Branding is an art and a science. It is also something that can harm your product or company in the long-run if you don't give it a lot of thought at the start. Today, branding is a key phase in early product development and in the launch of new companies. The earlier you understand your brand, the easier it will be to make marketing decisions and keep your communications consistent.
These days brands are becoming a lot more like people. Branding experts now talk about a brand as a “personification of a product, service or entire company.” Like a person, a brand has a name, personality, character, and reputation. You can respect, like, even love a brand. You can also hate, despise, and never want to be associated with a brand. There are brands that you warm to and those that turn you off.
Emotion vs. Reason
Branding at its core is EMOTIONAL! We don't respond to brands with our rational minds and reason. We respond because a brand makes us FEEL a certain way. Like it or not, we feel before we think.
Just ask Dan and Chip Heath. In their book, Switch: How to Change Things When Change Is Hard, they dissect how we make decisions with their analogy of the “rider” and the “elephant.” The rider represents our logical brain, the one that uses reason and evaluates features and benefits. The elephant is our emotional brain, the one that feels, trusts, and gets scared. But here's the thing — the rider’s logic and reason can only get the elephant to move when the elephant feels like it.
As marketers, if we don't understand the Heath Brothers' point, then it's hard to know what customers will respond to when they experience our brand. The reality is that customers buy when they trust a brand. They buy and become loyal when they believe what a brand portrays. To become more believable, a brand must become more human.
“You now have to decide what ‘image’ you want for your brand. Image means personality. Products, like people, have personalities, and they can make or break them in the marketplace.” — David Ogilvy (branding genius)
That's where brand archetypes come in. And there's no one better at describing brand archetypes than Dr. Carol S. Pearson and Margeret Mark's book, The Hero and the Outlaw: Building Extraordinary Brands Through the Power of Archetypes. If you are a brander or marketer, this is a book worthy of your shelf. It is one of the seminal texts on the power of archetypes in branding.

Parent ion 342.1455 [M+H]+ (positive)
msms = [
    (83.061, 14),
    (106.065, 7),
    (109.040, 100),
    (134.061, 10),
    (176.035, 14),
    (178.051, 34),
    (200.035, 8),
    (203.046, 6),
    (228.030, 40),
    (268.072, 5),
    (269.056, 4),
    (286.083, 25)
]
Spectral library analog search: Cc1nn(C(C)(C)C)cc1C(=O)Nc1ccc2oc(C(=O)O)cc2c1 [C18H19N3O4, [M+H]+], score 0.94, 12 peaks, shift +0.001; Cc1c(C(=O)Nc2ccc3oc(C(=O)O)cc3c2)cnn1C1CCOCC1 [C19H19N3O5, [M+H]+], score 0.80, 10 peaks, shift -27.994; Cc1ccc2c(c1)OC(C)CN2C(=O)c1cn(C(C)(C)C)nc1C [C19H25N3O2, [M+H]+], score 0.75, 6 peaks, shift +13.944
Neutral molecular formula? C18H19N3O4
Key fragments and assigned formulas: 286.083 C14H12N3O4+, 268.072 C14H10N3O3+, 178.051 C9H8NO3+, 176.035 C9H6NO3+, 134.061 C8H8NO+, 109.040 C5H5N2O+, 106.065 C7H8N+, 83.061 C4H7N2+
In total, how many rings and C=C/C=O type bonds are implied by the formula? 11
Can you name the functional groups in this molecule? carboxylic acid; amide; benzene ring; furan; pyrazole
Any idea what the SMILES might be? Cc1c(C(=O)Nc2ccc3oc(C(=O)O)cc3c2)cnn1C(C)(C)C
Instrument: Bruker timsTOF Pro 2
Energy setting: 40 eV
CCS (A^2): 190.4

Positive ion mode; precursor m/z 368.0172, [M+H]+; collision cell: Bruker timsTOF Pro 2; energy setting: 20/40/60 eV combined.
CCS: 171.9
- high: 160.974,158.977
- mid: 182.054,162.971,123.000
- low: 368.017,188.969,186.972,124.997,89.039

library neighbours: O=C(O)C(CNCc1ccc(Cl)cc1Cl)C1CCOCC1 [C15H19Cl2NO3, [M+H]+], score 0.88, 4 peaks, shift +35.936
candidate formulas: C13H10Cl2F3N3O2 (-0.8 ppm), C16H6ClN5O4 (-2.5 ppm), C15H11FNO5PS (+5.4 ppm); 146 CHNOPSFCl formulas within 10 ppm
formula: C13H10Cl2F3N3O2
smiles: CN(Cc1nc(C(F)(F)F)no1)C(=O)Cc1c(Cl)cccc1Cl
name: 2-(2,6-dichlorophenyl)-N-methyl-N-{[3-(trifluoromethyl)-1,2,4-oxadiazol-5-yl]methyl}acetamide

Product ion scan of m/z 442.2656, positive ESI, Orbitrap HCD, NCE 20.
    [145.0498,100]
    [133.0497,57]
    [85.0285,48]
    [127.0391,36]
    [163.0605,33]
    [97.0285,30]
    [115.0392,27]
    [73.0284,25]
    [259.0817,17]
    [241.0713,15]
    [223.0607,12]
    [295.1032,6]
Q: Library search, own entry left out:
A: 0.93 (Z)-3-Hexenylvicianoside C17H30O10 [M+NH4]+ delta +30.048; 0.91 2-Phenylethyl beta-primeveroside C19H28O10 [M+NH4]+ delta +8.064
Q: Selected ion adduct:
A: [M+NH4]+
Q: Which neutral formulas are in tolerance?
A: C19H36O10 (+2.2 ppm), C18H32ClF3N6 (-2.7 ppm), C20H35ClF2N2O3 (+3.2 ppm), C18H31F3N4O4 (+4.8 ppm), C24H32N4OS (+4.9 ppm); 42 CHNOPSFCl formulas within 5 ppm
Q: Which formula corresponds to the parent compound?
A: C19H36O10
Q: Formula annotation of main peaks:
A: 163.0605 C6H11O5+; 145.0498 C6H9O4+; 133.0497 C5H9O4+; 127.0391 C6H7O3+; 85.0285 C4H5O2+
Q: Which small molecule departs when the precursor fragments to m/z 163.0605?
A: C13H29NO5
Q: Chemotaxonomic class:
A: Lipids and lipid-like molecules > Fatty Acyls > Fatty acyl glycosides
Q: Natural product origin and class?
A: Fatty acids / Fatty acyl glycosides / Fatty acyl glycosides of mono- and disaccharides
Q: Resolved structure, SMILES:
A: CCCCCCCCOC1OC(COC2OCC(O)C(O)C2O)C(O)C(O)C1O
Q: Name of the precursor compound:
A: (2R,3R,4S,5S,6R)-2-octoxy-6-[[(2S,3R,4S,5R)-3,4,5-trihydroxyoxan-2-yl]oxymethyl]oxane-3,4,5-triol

Pearson and Mark articulate 12 master archetypes: Innocent, Explorer, Sage, Hero, Outlaw, Magician, Regular Guy/Gal, Lover, Jester, Caregiver, Creator, and Ruler. These archetypes serve as a short-cut to meaning and are understood across time and place. Assigning an archetype to a brand can help you develop a compelling brand personality that your buyers can identify with and are willing to trust.
Let's consider four examples:
Brands that align with the Outlaw Archetype include companies like: Apple, Harley-Davidson, Virgin Group (Atlantic, Mobile, etc.), PayPal, and E-Trade. For this archetype, rules are meant to be broken. The goal is to disrupt what is not working in society, even if it means shocking or destroying something.
The Regular Guy/Gal (Everyman)
The core desire of the Regular Guy/Gal archetype is to connect with others. This brand personality is based on ordinary solid virtues and celebrates the common man/woman. This archetype is realistic and lacks pretense. Examples of Regular Guy/Gal: IKEA, eBay, Disney, and Trader Joe's.
The Ruler archetype is all about command and control. With a goal of creating prosperity and being successful, the Ruler is all about responsibility and leadership. Examples of Rulers are: Microsoft, Consumer Reports, Brooks Brothers, and British Airways.
Brands that align with the Explorer archetype include: Patagonia, REI, NASA, National Geographic, and Corona. These brands are adventurous, yearn for paradise, and seek freedom. These brands are on a journey to seek out and experience new things, and they value autonomy.
Determining Your Brand Archetype
While there are many advertising agencies that use these 12 archetypes as part of their core branding process, you can also find online assessments that can help you and your team identify your brand's personality. Check out Allegory Studio's online quiz as well as Kaye Putnam's Brandality Quiz. Both are based on Mark and Pearson's work. I suggest having all of your teammates take the same quiz and compare results, then make a final decision about your brand archetype together.
This chart from Emily Bennett's slideshare presentation is also helpful in describing the core commonalities and differences between and across the 12 archetypes.
Consistency is Key
There is no best brand archetype… they are all important in the marketplace. Once you have identified the best one for your product or company, it is important to be consistency in how you use your brand personality — every communication from the company needs to reflect the archetype from the website, to the ad copy, to the blog. Your brand archetype is your face to the world. It gives your buyer something to relate to and identify with, and maybe the only thing that differentiates you from the competition.